The Savvy Student's Guide to Study Skills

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Introduction

Do you consider yourself to be a savvy student? Your academic career to-date may be impressive---good grades, fair study skills---but when push comes to shove, do you know how to write an effective college essay, to debate ideas with authority, or approach a problem with creativity? How about managing your time effectively while juggling your personal life and hectic school schedule?

Learning more about the essential academic and life skills discussed in our Savvy Student's Guide to Study Skills can be your ticket to success. Read on!

Ch. 1 Reading

The Savvy Student's Study Skills: ReadingYou might think it's a little silly to include a chapter on reading in a book on study skills for high school and college. After all, most people have been reading since before they started kindergarten — and not just words like “cat” and “ball”, but reading symbols, like what a red light means, or the logo of your favorite restaurant. Believe it or not, that's actually the biggest challenge with reading in high school and college — since it's something you've done since for¬ever, you take it for granted…Read more…

Ch. 2 Writing

Savvy Student's Study Skills: WritingThere's a close relationship between reading and writing, because the only reason you write something down is for someone to read it. That someone might be you (which is why we'll talk about note taking); it might be a teacher (so we'll talk about essays and research papers), or it might be a friend, company, or potential boss (we're talking emails here, and yes, there are do's and don'ts for email)—but the goal in writing is to put ideas together in a way that make sense to someone else when they read it. So, if reading comes last, writing comes first…Read more…

Ch. 3 Speaking

Savvy Student's Study Skills: SpeakingMost people don't pay very much attention to how they read, and they pay even less attention to how they speak, since speaking is something we do from birth. But if you stop and think about it, we're better speakers now than we were then, because we are better communicators now than we were then.And that's the problem with speaking—once we get most of what we need, we don't think about becoming any better at it, even though being better at it can help us, and help others…Read more…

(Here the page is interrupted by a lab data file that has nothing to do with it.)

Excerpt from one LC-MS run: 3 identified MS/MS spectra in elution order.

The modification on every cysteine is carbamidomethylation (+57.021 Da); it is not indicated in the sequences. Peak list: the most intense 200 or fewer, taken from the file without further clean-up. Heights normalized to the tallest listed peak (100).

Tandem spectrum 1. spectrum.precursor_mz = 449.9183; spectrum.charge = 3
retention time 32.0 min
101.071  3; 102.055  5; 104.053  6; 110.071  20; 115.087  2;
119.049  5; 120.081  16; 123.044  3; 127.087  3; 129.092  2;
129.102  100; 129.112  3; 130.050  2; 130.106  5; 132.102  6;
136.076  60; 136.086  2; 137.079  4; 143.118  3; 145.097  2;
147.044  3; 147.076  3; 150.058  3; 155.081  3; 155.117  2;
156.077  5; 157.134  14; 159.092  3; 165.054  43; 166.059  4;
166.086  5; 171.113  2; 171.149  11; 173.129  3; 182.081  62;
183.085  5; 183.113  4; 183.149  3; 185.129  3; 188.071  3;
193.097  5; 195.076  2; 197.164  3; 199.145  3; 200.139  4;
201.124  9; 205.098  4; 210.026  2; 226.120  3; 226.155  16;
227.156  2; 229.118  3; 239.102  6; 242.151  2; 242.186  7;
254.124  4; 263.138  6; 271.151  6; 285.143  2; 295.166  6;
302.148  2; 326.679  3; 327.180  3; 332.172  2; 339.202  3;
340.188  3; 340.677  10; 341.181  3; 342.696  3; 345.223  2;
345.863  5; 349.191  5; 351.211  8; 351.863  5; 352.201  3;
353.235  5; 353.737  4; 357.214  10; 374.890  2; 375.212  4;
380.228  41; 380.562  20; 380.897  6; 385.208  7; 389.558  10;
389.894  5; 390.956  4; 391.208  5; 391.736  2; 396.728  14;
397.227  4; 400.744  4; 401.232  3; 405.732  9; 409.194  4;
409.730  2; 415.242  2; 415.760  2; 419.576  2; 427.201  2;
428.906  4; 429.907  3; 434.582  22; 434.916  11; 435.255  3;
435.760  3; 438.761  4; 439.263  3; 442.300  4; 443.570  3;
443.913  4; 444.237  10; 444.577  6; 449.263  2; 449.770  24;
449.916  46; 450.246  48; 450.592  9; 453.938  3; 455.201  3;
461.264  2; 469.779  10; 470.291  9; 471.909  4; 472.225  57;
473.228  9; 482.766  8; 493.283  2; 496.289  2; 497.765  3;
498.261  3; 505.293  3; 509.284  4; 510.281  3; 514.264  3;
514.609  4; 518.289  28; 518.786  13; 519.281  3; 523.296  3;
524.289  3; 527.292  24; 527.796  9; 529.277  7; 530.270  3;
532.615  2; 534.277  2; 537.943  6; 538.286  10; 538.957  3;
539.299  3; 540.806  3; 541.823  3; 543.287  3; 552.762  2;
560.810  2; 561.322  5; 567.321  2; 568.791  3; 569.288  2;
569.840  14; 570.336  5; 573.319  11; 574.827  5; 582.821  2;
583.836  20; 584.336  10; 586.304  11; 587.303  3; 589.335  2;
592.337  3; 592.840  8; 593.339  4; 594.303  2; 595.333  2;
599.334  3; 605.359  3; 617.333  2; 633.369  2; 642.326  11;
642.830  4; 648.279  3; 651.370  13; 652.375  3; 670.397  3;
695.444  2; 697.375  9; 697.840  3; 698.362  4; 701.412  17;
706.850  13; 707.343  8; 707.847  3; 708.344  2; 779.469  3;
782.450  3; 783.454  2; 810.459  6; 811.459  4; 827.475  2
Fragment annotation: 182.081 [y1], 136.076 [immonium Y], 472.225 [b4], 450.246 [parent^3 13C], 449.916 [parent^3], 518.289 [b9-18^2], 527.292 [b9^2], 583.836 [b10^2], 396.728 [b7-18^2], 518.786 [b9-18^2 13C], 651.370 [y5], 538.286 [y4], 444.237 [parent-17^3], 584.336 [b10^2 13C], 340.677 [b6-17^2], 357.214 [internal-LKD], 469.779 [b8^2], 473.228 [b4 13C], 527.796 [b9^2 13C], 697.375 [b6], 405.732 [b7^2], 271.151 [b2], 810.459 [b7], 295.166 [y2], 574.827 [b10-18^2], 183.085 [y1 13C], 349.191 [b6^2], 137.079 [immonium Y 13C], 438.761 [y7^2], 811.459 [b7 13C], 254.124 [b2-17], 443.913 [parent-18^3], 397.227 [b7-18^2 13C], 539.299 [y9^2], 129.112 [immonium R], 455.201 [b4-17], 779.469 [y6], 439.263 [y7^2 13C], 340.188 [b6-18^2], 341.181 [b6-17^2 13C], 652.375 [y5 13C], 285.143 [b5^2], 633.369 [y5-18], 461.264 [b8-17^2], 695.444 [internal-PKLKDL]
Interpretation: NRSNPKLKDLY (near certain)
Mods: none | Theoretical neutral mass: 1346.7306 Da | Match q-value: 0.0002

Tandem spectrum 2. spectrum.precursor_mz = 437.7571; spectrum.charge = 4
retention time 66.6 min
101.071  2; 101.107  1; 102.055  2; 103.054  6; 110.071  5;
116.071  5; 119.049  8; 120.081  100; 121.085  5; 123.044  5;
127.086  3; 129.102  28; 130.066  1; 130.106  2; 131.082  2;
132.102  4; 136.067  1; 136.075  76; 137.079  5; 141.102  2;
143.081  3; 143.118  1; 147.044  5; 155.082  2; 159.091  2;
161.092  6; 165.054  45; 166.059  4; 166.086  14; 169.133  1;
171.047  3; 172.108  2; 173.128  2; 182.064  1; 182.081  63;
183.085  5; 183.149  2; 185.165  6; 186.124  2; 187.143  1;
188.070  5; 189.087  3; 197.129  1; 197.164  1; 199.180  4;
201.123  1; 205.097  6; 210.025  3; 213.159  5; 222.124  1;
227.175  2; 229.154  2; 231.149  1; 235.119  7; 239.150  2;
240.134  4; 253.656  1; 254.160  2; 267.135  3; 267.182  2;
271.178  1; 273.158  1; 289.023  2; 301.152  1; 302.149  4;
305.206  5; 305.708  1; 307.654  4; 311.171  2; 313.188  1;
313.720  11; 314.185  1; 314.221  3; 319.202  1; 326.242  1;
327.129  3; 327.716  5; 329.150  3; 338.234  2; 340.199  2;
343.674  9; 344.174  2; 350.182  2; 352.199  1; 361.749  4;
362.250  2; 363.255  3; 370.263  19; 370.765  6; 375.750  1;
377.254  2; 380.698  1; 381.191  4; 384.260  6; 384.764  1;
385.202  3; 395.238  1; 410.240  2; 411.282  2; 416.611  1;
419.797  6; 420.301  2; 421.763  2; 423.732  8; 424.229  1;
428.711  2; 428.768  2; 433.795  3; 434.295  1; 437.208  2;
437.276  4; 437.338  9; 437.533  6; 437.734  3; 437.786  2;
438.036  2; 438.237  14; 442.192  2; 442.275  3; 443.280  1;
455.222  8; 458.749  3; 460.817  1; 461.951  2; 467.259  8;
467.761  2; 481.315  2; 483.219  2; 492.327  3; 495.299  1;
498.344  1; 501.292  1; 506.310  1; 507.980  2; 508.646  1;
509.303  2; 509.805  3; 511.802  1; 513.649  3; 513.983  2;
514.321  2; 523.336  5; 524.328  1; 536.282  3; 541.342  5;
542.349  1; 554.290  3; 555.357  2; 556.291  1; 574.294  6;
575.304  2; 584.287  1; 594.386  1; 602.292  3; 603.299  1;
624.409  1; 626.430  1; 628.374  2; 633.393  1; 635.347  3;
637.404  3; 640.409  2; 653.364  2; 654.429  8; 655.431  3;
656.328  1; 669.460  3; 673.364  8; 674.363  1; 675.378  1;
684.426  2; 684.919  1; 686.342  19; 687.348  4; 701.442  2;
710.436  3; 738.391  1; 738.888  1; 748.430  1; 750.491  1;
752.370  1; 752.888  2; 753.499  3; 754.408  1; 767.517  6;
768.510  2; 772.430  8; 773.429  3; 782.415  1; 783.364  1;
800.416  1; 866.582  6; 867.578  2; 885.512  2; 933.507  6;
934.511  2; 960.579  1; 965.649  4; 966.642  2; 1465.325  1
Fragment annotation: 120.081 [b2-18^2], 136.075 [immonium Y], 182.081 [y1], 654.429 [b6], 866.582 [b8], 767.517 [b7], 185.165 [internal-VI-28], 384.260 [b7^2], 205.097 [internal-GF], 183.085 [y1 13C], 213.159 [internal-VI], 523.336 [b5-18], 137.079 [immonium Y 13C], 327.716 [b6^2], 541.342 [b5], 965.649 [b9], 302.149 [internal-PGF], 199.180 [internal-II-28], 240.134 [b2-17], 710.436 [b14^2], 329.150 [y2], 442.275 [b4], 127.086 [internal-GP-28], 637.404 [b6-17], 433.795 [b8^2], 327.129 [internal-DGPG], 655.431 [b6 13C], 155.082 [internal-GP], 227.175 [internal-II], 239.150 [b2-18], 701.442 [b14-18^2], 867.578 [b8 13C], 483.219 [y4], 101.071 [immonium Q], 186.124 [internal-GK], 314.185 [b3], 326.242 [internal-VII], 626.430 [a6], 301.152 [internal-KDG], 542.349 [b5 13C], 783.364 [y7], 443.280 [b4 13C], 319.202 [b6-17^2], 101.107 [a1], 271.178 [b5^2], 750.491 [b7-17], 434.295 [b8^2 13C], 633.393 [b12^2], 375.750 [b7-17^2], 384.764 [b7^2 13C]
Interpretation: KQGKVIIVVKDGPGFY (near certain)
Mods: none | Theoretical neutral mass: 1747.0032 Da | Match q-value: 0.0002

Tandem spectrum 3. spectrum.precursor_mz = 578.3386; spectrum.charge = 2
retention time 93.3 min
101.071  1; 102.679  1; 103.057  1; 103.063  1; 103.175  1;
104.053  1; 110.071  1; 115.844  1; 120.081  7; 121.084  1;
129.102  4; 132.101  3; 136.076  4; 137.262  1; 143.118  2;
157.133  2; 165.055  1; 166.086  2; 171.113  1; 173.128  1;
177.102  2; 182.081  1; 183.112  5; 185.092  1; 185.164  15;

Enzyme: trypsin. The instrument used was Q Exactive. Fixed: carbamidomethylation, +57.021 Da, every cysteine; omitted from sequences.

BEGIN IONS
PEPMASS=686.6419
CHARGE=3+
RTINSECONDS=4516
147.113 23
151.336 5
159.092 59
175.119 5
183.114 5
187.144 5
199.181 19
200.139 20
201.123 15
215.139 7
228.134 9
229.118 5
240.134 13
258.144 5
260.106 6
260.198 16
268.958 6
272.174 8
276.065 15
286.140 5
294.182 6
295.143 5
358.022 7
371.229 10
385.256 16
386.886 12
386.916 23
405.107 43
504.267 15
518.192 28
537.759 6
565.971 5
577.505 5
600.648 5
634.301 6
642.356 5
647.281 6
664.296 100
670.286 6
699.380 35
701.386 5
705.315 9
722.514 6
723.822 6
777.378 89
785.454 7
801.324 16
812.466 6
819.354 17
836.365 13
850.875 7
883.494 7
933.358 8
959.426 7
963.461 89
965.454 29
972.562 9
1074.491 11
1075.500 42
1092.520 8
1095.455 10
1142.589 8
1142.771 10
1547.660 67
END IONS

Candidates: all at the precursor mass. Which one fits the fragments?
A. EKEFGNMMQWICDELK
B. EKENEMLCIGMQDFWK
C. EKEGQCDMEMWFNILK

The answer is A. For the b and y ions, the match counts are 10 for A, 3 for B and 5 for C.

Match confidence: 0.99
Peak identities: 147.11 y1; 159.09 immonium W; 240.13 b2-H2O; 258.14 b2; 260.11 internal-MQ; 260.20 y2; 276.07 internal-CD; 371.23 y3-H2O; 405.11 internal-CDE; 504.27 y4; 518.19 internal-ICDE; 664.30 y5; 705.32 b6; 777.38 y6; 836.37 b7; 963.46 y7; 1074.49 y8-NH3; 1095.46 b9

Ch. 4 Listening

Savvy Student's Study Skills: ListeningWe already talked about listening as it relates to speaking. Since you really shouldn't start talking until someone else is finished speaking, it's important to listen at least long enough to make sure you are not interrupting someone else. In a perfect world, you'd actually listen to what the person has to say, but making sure you aren't talking over them would at least be a good start. Trouble is, we don't even do that…Read more…

Ch. 5 Debating Ideas

Savvy Student's Study Skills: Debating IdeasIt's time for a little history lesson. The first televised debate between John Kennedy and Richard Nixon was in black and white, and the sound quality wasn't great, but the debate was remarkable none the less. The amazing thing about the debate was that the opening remarks of both candidates were 8 minutes long. 8 minutes. That's long enough to make four Hot Pockets, or to watch a Beyonce video almost three times. Two people texting each other would be halfway through a complete conversation in 8 minutes—but in 1960, the two candidates for president were just getting started…Read more…

Ch. 6 Working in Groups

Savvy Student's Study Skills: Working in GroupsThere are a couple of very good reasons teachers break students into small groups, and they all have to do with learning. There's no official data to back this up, but anyone who's been teaching for a long time will tell you that, if they're lucky, a discussion that includes everyone in the class will involve 4 or 5 people at most. Half of the remaining students will be furiously taking notes on what's being said because they don't want to bother doing the reading, while the other half are sneaking messages on the phones the teacher told them to put away at the start of class…Read more…

Ch. 7 Memory